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“I thanked god I shared my room with my little sister…”

2013_09_16_17_56_27.pdf000M. and I retreated to my room once we had cleared our plates. I could hear my father’s laugh from down the hall as she shut the door and searched for a lock.

“Where’s your make-up?” she asked in her velvety, impossible-to-replicate accent (I knew—I had tried).

I panicked until I figured out my lie. “My mom doesn’t believe in it.” She couldn’t know I wasn’t actually interested in it—or hadn’t been until this moment. Now it seemed desperately necessary to fill my drawers with lipstick and eyeliner and whatever else there was. I thanked god I shared my room with my little sister and could blame my stuffed animals and rainbow bedspread on her.

M. wrinkled up her button nose in the same way she had when she’d asked if my father was an adjunct. I couldn’t fault M. for the oversight; her dad seemed so much more legit with his accent and smooth, tan skin. He was divorced. He wore linen suits and aviator sunglasses. M. liked to remind me, with a smile on her face, that she was his only child.

“Do you have a tape player?” she asked, her fingertips skimming the top of my dusty dresser as she squinted at the daycamp nametags pinned up on my wall beside the drawing of a horse I’d done only a week before (and now saw with humiliated eyes). I would tell her it was a couple years old if she asked.

“I have a radio,” I offered, propping up the old metal box that my sister had been playing astronaut with the day before. I fiddled with the dial, scrolling through static until I hit on some classical.

M. wrinkled her nose again and shook her head. “Something we can dance to.”

I had dressed up in my mom’s scarves and twirled to Mozart only the day before, but I wasn’t about to volunteer that information. Instead I turned the dial, lingering on the oldies station my dad loved as M. rolled her eyes, then past the country station, and up into the 100s.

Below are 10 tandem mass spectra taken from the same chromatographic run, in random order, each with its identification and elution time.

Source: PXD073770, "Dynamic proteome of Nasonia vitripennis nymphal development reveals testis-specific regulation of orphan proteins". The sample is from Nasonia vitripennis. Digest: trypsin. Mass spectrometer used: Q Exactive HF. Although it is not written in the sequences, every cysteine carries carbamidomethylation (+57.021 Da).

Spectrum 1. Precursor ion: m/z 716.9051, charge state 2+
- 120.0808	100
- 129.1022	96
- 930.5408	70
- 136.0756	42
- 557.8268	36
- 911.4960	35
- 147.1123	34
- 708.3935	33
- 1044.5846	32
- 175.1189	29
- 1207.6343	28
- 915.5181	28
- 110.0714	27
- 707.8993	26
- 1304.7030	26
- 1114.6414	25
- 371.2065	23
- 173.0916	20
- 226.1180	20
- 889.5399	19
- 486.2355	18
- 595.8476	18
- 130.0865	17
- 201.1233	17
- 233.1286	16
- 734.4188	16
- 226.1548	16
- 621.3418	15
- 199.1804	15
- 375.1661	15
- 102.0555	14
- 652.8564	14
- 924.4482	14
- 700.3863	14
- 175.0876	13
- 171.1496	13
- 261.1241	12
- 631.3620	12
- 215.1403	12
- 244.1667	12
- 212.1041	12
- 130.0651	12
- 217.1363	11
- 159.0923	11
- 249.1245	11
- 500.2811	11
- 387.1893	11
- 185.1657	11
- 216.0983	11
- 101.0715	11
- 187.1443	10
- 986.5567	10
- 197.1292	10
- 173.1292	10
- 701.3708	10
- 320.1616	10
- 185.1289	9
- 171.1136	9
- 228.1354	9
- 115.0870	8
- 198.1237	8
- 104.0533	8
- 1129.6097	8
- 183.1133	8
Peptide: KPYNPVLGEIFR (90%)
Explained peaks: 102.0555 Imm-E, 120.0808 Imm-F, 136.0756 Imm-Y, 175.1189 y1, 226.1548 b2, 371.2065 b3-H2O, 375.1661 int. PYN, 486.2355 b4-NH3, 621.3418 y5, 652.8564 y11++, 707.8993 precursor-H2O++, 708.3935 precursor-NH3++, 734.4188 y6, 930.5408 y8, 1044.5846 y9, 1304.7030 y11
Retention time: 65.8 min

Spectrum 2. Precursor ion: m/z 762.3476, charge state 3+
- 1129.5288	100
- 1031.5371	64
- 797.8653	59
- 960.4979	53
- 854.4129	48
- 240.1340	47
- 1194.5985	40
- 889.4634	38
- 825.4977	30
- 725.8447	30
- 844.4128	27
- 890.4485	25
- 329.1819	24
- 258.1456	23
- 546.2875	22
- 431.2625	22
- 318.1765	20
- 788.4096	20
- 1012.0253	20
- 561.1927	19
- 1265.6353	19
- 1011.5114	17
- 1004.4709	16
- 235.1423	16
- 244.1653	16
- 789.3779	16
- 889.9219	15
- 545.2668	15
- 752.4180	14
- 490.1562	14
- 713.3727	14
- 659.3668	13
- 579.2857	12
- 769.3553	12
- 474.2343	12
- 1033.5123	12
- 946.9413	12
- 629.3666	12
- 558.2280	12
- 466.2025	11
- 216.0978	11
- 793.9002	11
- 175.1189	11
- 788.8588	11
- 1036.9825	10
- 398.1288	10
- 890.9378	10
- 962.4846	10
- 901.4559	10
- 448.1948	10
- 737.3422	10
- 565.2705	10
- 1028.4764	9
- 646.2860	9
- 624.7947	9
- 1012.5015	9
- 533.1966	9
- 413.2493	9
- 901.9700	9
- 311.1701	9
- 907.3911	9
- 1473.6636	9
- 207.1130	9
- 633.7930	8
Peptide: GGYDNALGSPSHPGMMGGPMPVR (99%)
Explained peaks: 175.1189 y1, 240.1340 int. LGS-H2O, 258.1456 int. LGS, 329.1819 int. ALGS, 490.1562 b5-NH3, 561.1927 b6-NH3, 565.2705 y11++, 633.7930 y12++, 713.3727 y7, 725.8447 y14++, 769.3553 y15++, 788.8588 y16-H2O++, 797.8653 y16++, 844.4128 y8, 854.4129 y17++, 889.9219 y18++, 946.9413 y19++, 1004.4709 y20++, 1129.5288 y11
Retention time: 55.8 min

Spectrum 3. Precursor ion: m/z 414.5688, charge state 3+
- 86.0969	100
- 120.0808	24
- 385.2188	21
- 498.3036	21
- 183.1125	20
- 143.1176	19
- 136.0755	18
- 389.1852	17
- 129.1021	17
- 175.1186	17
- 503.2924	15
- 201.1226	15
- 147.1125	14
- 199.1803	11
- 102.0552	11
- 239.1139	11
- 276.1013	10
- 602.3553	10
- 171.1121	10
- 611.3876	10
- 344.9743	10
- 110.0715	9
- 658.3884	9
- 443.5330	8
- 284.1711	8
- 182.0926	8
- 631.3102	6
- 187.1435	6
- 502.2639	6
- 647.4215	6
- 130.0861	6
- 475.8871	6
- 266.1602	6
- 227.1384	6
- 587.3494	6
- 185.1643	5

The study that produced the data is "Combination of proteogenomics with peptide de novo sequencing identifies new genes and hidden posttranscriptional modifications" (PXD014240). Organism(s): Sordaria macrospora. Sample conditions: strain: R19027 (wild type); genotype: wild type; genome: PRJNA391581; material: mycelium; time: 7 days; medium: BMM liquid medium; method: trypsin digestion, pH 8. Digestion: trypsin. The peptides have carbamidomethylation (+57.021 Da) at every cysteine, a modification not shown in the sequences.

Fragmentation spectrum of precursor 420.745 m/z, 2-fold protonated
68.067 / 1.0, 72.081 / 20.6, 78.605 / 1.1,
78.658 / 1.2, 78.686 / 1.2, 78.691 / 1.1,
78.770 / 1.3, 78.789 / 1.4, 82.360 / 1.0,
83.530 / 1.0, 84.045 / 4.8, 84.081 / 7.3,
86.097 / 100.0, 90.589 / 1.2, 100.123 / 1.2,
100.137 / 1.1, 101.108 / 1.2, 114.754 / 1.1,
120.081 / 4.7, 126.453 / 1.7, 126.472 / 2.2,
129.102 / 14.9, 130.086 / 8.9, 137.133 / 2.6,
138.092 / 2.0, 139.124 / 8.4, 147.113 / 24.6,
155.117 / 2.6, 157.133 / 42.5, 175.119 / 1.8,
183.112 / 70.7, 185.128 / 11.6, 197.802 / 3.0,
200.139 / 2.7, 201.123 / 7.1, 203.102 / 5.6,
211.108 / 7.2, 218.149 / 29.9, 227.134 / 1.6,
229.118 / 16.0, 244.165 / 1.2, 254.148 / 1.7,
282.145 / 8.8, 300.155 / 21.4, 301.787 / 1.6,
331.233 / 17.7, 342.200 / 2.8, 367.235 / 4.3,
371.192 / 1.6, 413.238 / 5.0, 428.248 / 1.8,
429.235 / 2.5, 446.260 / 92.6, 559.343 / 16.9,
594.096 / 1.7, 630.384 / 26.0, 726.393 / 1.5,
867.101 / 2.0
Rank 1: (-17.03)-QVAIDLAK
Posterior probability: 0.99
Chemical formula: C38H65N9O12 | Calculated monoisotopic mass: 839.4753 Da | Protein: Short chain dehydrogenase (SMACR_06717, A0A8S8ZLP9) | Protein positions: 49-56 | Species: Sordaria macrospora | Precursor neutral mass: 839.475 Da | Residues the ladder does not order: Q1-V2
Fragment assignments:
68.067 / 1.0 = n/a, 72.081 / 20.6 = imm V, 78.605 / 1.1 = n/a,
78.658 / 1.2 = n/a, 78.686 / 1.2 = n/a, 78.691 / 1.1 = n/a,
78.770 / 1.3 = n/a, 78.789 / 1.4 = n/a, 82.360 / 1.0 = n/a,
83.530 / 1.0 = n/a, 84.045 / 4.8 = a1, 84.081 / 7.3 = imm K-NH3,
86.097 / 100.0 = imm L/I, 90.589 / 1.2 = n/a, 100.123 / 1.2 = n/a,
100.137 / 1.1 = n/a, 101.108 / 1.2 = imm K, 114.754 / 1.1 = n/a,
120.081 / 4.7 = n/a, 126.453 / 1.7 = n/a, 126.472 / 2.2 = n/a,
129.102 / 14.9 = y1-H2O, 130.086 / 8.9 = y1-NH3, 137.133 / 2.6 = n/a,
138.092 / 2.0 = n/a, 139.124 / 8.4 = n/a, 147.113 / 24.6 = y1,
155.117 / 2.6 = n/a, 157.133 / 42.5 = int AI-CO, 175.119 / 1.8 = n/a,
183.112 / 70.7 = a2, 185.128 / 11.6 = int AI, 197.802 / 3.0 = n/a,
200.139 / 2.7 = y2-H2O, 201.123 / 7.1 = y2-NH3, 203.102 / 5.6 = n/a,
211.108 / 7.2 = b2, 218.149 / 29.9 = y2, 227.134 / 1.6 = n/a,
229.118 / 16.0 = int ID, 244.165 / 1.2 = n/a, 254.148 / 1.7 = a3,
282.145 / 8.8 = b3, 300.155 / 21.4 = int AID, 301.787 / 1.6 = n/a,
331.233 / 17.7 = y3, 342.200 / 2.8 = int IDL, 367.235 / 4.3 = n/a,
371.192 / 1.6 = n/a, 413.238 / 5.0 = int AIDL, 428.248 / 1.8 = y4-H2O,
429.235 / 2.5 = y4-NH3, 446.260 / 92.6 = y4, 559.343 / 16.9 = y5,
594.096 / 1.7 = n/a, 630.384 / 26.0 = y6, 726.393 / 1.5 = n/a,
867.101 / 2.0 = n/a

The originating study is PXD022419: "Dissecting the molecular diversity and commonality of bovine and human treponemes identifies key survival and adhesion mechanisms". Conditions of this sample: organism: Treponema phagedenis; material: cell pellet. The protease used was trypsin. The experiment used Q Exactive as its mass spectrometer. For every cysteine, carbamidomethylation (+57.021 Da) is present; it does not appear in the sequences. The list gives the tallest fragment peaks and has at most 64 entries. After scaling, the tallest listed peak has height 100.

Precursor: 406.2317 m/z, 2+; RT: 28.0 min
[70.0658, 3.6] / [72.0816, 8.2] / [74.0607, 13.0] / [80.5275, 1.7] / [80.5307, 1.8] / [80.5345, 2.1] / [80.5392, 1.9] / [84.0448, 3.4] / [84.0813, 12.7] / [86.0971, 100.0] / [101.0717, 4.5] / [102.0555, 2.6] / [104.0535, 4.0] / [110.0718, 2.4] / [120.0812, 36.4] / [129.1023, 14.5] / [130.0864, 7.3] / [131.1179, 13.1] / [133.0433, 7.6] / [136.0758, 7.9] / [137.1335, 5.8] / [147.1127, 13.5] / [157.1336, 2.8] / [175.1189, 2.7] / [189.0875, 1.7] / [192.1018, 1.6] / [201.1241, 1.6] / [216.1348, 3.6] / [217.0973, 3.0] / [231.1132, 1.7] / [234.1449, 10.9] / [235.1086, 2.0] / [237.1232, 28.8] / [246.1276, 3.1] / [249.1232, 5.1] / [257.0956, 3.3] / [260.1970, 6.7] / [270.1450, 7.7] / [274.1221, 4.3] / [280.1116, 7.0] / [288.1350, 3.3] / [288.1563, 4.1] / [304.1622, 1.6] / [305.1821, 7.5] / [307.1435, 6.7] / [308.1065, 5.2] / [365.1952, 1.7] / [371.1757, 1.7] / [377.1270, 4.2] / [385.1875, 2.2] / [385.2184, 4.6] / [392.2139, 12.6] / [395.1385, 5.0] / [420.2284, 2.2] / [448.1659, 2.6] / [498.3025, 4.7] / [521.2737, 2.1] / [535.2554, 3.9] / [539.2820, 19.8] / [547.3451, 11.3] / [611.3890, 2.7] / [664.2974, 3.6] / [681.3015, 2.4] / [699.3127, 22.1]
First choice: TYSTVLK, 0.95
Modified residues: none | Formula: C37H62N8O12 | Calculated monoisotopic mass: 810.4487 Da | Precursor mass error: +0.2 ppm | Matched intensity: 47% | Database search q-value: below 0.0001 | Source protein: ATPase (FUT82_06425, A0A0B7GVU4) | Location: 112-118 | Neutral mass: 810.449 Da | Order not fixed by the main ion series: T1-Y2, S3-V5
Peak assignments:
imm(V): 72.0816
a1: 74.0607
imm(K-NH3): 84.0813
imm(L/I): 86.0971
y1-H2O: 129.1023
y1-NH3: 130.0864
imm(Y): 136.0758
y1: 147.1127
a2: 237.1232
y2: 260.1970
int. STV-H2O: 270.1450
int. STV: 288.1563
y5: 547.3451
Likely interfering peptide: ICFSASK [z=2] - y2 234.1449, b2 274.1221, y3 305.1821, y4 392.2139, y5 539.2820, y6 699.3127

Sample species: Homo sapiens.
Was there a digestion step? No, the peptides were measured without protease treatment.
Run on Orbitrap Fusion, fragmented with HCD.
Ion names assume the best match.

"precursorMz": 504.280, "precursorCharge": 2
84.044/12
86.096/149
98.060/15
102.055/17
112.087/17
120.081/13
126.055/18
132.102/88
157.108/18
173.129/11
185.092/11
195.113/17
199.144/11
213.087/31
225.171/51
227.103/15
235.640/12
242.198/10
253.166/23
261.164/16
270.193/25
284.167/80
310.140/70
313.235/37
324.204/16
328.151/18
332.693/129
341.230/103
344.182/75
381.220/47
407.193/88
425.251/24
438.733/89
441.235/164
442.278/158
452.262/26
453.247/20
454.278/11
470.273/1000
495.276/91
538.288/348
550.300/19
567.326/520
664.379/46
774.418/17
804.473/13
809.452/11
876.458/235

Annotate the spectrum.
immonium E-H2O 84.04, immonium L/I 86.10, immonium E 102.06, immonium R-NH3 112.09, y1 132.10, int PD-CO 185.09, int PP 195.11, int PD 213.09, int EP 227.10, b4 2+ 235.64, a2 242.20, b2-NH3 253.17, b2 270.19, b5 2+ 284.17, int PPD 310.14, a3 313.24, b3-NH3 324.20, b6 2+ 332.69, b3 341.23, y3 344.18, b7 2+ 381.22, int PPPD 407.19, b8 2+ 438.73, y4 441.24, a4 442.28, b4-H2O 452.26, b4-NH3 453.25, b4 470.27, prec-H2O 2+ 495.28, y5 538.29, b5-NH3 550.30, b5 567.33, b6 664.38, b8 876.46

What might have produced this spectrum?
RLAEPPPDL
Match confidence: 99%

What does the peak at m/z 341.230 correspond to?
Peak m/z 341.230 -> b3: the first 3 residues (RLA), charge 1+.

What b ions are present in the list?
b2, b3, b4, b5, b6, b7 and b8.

“Stop!” she yelped, and I went back to a station playing a song I could have sworn I’d never heard before. But a smile bloomed on M.’s rosebud lips as she started swaying her hips back and forth, arms crossed over her chest in a pose of sophistication. And then she started to sing along. She knew every single word.

What is this song? I asked myself, mimicking M.’s gestures in the mirror above my dresser. Her movements were fluid and alluring, and I focused hard on the voice of the woman singing, the poppy sounds of her yelps, and the words coming out of her mouth telling me something about love I didn’t quite yet understand but M. seemed perfectly confident about.

In the mirror, M. drew her elbows together in a V under her new breasts, which I would not have for another four years. They plumped up under her urging, jiggling to the music as she vamped for an audience of two. She pursed her lips and pouted along to the words, and I felt relieved she was only looking at herself.

“Oh my God,” she said, when the DJ came back on, “don’t you just love Madonna?”

“Oh my God,” I repeated, “I know.” Right then, my mother called up the hallway for dessert. As I urged M. out the door, I felt conflicting waves of relief and regret that she’d probably never want to come over again, having come, and seen, and conquered.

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